Plunge the ice axe in, kick steps with crampons, breathe, close eyes.... "what the fuck I am doing? what's wrong with me, how am I ever going to make it? " Then repeat.
I loved every single minute of the struggle. More on that later.
This weekend I met up with Richard Cobb, to climb the NE couloir of Mt Langley. The mountain is the southern most of the California 14ners. It sits just above 14,000 feet in elevation, and with more than 7,000 feet of elevation gain from the trailhead is a real beast of a climb. We had originally planned to climb the classic Casaval ridge of Mt. Shasta, but a nasty storm there, sent us to Langley as a back-up plan.
|North East Couloir of Mt. Langley.|
We met at Tuttle Creek campground in Lone Pine, around 10 pm, on Friday night. We debated the merits of going up and setting a camp at 10,000', or just going car-to-car in a single big push.
We decided on a single big push. I have not tried going straight to 14,000' with no acclimatization before, would I be able to do it?
For me that's the fun of climbing mountains, pushing myself, searching for my limits. Its not supposed to be easy.
I set-up in the back of the Subaru, and prepared for a 3 am start the next day.
|I'm 35 years old, and sleeping in the back of my car.|
|Tuttle Creek Ashram|
In the early morning light we blasted up the approach trail, it was kind of a blur. We were moving really fast. Eventually we were into the a stand of foxtails, which in California means you are almost in the alpine. We also passed a few tents, other climbers who opted to do the climb in 2 days, rather than one. We also sighted some impressive rock walls, loaded with cracks. So many things to climb!
|Me with our route in the background. Photo credit: R. Cobb.|
|Start of the couloir. Photo credit R. Cobb|
|Richard, snow climbing master|
|Looking up the couloir|
And then things started to slow down. The couloir was much longer than it looked, more than 2000', that's twice the height of the mountaineers route on Mt. Whitney. Above 13,000' the altitude really started to affect both of us. I was hit first, then Richard a bit later. Having come straight up with no acclimatization, we simple were not getting enough oxygen for the exertion of the climb.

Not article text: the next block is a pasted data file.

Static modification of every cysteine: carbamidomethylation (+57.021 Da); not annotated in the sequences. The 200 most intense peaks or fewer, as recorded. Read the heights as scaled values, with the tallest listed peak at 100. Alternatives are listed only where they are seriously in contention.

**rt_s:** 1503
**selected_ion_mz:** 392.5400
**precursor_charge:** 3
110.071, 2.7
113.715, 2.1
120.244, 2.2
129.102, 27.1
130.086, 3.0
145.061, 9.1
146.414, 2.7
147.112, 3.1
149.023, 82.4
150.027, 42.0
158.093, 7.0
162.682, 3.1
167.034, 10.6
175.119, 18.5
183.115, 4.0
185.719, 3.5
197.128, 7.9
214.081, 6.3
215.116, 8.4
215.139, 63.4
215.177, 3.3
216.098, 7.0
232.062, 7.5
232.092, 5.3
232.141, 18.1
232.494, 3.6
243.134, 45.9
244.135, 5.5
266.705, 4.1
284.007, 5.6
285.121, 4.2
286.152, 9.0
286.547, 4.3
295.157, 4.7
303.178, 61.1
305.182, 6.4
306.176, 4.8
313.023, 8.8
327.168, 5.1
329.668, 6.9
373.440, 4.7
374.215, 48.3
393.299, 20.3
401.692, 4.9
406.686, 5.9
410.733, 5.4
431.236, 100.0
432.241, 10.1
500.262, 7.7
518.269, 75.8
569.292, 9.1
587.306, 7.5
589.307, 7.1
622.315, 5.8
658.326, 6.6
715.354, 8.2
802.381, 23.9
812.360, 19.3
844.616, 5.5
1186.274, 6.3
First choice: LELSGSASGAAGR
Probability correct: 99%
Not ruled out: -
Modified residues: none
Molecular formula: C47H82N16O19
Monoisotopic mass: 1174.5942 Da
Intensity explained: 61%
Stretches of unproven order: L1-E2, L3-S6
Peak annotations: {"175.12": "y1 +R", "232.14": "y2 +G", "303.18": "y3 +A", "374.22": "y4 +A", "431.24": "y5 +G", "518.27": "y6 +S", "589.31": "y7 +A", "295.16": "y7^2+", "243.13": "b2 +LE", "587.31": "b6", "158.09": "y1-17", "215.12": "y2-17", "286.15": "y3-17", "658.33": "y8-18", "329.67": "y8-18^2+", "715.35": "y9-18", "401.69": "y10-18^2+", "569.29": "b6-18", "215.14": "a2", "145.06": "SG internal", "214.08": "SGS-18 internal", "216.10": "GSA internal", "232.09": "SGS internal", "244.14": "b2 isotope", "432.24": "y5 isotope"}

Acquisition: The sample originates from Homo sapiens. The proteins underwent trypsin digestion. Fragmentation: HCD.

Every step required a rest, nausea, light headedness set in. The only thing keeping us going was sheer will power.
|Richard climbing through the altitude sickness like a boss|
I am looking for the edge, how far can I go? How far can I push myself and my body?
Right before exiting the couloir we ran into the final climber ahead of us. He was on the way down. He had failed to summit, after taking a nasty fall, self-arresting, and dislocating his knee. Luckily he was able to knock it back into place, so did not need any help.
A good reminder, than even easy climbs like this can be dangerous.
We crested onto the ridge, exiting the couloir. There was one final steep snow slope ahead of us.
|Final snow slope to the summit|
|Richard reaching the summit|
As always, the views from the summit were fantastic! One of the reasons to suffer up the steep slopes!
|Summit views. Typical.|
Once on top, we both collapsed on a flat rock. I pulled out my parka, and entered the fetal position. We both napped for about 30 minutes. Very refreshing!
|That's weird. Photo credit: R. Cobb|
Then time for the descent. It always seems like its going to be easy, but it never is. We down climbed the steep steps, then as we got lower were able to glissade some, speeding up the descent.
|On the descent.|
We were back to the car by 6 pm. 13 hours car-to-car, 7,000' elevation gain, 11 miles round trip. Awesome trip. I am pumped to go back into the mountains again, looking forward to the next one!